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Metabolic adaptation and its impact on you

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What is metabolic adaptation?

When you want to lose weight, you reduce your calorie intake and start exercising. When you want to impose a calorie deficit, you can do it by increasing exercise at decreasing food intake. As a result of that you begin to lose body mass which most likely will include fat mass. These are indicators that the energy supply to your body is low and as a result your body adapts according.

Such adaptations include-

·         Increased mitochondrial efficiency. It means same amount of ATP is produced by burning less calories.

·         Decrease the energy expenditure because of slower metabolic rate.

·         Elevations in hormones that promote categories and hunger and reduction in hormones that promote an anabolism, energy expenditure and satiety.

Effects of adaptations

These adaptations clearly oppose your weight loss goals. When there are changes in mitochondrial efficiency and energy expenditure, it will decrease your energy deficit which will slow down weight loss. Because of the hormonal changes in your body, it'll be very difficult for you to retain lean mass, your energy levels may go down and shift in mood state may happen and you will also experience increased hunger.

Because of the adaptations, the sex hormones may also show some changes. You may experience low levels of testosterone. Natural bodybuilders often face this problem as they experience low testosterone late into contest preparation. Female athletes may experience amenorrhea.

The effects of such adaptations extend beyond the weight loss phase. Even after you achieve the weight you desired, there will be some effects. What are these? Even after you have achieve the desired weight, according to different research done on the subject the adaptations persist as you try to maintain your new bodyweight. The adaptations have already decrease their metabolic rate and increased hunger as a result of which there can be a huge rebound. After you have lost weight, if you do not practice some restraint after the diet, repeated weight gain is very common.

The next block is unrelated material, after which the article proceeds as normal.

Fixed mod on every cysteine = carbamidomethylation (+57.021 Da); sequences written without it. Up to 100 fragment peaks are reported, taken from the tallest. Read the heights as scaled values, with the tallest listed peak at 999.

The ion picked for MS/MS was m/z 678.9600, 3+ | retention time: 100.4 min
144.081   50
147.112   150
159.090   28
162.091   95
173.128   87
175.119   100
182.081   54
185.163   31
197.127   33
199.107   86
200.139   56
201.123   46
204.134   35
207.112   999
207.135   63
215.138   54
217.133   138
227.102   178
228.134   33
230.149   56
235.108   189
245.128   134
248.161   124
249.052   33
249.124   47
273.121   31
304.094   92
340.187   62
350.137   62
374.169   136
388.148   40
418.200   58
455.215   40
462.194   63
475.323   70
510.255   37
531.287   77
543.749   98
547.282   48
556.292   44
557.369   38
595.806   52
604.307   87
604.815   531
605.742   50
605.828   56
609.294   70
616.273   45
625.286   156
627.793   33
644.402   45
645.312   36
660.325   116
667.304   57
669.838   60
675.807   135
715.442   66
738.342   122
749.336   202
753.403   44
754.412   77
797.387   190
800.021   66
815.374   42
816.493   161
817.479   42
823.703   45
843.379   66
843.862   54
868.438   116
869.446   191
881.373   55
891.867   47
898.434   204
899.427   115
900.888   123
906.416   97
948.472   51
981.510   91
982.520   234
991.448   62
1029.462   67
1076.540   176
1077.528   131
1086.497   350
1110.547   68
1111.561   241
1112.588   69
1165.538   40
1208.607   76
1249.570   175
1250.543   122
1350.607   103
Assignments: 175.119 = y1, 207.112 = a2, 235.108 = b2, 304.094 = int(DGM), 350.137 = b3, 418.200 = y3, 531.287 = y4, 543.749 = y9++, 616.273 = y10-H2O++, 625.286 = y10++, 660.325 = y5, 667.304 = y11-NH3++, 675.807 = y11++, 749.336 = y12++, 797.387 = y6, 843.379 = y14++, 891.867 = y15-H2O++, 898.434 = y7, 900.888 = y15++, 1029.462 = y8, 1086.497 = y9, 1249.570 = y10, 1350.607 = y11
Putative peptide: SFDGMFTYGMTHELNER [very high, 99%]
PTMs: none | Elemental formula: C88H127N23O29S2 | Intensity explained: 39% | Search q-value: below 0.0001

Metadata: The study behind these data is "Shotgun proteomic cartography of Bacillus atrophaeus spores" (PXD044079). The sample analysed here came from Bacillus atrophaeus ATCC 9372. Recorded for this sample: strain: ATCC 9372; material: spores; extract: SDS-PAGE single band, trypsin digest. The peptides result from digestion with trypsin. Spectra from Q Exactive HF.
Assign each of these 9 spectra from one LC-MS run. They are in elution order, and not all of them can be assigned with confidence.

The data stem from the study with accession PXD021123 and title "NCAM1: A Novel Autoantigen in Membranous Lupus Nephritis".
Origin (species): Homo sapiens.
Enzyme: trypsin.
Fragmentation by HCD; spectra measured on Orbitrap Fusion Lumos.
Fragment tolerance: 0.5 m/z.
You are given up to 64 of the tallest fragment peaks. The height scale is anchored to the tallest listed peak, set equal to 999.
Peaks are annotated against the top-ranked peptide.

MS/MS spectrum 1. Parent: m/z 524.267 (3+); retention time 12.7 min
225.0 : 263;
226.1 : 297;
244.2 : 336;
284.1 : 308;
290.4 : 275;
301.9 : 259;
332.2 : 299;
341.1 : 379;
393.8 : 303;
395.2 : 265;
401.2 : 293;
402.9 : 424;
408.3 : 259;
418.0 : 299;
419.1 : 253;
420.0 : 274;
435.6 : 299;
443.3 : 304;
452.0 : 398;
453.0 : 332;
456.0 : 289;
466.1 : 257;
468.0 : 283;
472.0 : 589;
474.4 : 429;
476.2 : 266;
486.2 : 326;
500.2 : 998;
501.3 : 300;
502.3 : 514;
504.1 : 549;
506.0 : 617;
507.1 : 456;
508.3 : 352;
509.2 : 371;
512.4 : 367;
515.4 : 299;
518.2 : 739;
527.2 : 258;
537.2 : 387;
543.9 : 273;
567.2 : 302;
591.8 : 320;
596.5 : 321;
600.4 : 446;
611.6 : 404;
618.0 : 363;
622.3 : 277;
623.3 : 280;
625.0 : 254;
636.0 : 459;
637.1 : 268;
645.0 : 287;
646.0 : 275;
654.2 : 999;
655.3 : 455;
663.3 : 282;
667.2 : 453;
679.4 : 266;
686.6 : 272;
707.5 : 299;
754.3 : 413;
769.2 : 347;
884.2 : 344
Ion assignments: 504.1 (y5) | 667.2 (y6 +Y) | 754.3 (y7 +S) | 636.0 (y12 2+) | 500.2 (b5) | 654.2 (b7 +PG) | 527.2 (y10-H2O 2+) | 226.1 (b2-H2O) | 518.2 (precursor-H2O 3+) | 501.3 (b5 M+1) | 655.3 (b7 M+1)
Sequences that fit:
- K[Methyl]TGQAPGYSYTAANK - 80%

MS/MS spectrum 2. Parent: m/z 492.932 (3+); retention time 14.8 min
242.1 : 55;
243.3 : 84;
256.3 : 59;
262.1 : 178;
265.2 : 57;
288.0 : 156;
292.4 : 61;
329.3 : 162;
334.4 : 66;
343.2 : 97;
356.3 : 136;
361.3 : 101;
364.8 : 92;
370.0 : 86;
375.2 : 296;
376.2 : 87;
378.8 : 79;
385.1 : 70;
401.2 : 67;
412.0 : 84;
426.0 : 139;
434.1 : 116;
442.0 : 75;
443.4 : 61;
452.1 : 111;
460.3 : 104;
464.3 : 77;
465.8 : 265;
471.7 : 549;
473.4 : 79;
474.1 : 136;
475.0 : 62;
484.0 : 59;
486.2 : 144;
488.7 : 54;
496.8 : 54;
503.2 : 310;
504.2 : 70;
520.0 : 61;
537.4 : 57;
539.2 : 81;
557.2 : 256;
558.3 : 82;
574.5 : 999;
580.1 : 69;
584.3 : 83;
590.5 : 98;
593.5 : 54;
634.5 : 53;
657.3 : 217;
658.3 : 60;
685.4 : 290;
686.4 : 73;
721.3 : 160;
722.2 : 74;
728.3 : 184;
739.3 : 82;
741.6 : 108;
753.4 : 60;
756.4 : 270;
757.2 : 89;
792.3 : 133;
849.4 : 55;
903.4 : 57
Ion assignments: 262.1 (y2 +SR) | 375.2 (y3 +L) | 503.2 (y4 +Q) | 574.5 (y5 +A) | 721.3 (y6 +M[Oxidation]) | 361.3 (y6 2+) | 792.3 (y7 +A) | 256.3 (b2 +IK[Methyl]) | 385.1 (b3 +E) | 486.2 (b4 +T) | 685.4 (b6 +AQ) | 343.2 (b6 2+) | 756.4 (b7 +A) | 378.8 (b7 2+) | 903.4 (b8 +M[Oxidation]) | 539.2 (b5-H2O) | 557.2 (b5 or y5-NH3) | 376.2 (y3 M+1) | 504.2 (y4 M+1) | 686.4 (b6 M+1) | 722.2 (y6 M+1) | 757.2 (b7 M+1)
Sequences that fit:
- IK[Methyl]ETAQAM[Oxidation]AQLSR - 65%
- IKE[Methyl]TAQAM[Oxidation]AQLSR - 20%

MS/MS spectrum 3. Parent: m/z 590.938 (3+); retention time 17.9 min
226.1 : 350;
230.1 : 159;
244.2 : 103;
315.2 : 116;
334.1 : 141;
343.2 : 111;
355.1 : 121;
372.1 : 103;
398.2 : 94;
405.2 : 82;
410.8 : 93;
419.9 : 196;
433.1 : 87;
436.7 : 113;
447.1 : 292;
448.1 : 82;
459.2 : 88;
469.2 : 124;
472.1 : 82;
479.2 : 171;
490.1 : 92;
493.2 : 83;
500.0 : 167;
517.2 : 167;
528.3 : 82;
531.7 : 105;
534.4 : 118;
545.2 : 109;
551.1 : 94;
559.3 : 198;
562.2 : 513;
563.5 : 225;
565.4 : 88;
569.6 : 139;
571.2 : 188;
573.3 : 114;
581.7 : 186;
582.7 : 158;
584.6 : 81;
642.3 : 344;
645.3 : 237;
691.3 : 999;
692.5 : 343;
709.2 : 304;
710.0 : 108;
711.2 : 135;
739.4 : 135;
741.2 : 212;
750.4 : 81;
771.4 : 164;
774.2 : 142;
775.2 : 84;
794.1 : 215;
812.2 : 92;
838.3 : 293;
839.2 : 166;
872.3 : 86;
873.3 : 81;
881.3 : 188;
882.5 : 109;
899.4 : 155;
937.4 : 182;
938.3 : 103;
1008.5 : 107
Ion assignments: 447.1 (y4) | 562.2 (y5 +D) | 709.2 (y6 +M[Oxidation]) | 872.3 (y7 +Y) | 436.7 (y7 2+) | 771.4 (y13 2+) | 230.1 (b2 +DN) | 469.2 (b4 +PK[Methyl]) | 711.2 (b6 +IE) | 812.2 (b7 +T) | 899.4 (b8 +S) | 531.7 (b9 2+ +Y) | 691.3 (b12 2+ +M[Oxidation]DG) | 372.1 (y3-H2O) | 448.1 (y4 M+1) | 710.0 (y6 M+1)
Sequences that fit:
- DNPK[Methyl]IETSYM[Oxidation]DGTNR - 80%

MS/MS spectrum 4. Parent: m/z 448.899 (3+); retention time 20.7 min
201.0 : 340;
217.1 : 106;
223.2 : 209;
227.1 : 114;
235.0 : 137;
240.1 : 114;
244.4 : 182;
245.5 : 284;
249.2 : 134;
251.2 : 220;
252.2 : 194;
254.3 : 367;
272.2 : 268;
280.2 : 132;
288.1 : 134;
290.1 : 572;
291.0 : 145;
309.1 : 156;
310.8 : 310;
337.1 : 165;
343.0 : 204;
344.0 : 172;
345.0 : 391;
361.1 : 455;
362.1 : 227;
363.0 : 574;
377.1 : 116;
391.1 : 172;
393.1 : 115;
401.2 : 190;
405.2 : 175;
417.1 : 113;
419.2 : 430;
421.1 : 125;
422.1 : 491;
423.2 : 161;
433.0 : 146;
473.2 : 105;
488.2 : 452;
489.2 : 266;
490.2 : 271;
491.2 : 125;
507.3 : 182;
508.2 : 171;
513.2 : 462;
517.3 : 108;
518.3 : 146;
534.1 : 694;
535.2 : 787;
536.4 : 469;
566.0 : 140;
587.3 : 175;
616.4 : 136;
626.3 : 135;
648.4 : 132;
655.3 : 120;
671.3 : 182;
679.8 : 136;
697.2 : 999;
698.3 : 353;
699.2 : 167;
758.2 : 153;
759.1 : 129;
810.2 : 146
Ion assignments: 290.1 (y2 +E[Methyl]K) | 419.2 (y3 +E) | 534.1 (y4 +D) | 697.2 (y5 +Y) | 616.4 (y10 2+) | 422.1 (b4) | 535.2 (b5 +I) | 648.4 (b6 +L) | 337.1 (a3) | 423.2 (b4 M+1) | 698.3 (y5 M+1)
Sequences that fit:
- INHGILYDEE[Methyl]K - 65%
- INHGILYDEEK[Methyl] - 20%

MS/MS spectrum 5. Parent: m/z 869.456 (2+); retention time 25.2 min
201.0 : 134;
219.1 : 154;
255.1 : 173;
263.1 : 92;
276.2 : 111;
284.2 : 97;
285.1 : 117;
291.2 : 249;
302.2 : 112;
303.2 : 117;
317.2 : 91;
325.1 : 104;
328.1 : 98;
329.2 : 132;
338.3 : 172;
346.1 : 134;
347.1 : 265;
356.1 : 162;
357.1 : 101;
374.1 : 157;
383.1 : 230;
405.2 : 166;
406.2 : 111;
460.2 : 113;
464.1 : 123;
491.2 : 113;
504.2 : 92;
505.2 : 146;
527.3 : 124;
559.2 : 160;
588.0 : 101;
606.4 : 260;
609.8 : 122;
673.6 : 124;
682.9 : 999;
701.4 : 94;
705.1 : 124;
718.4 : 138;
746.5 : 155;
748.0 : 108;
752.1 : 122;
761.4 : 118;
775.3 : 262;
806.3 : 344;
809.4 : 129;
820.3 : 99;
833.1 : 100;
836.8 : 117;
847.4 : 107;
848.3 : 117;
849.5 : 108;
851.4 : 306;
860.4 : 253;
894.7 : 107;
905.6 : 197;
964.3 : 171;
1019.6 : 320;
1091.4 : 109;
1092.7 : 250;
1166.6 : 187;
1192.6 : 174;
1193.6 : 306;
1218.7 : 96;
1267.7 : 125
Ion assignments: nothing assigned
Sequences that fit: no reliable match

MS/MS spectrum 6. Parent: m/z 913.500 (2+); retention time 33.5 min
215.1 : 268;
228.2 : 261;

Other research done on the subject show than the weight you gained during this period is stored as fat. Adipocyte hyperplasia or the addition of new fat cells may also happen. Because of this FNM and known as post starvation obesity may happen in your case. It is also known as body fat overshooting. As a result of this phenomenon, you are likely to regain more fat than you have lost during the diet. If that is the case, it completely eliminates the progress you have made throughout the diet. Further dieting efforts will become more difficult for you after this.

Misconceptions about metabolic adaptation

Some common misconceptions about metabolic adaptation

There are many common misconceptions present about metabolic adaptation. Let's find out a few of them.

Misconception 1: Metabolic adaptation can make weight loss impossible or it can make you gain weight despite a calorie deficit. This is not true. It simply means reducing energy expenditure and so the energy deficit is smaller and weight loss messed top after manage expenditure approaches energy intake.

Misconception 2: These adaptations are a dire problem

No. metabolic adaptations happen after enduring weight loss and they address the energy crisis your body is facing when you begin to start very lean. It can become dire if these adaptations did not, and if the human body was more susceptible to starvation.

Misconception 3: These adaptations are indicative of improper dieting

This is not 100% true.


1. Starve Mode
2. Persistent metabolic adaptation 6 years after The Biggest Loser competition
3. Metabolic adaptation to weight loss: implications for the athlete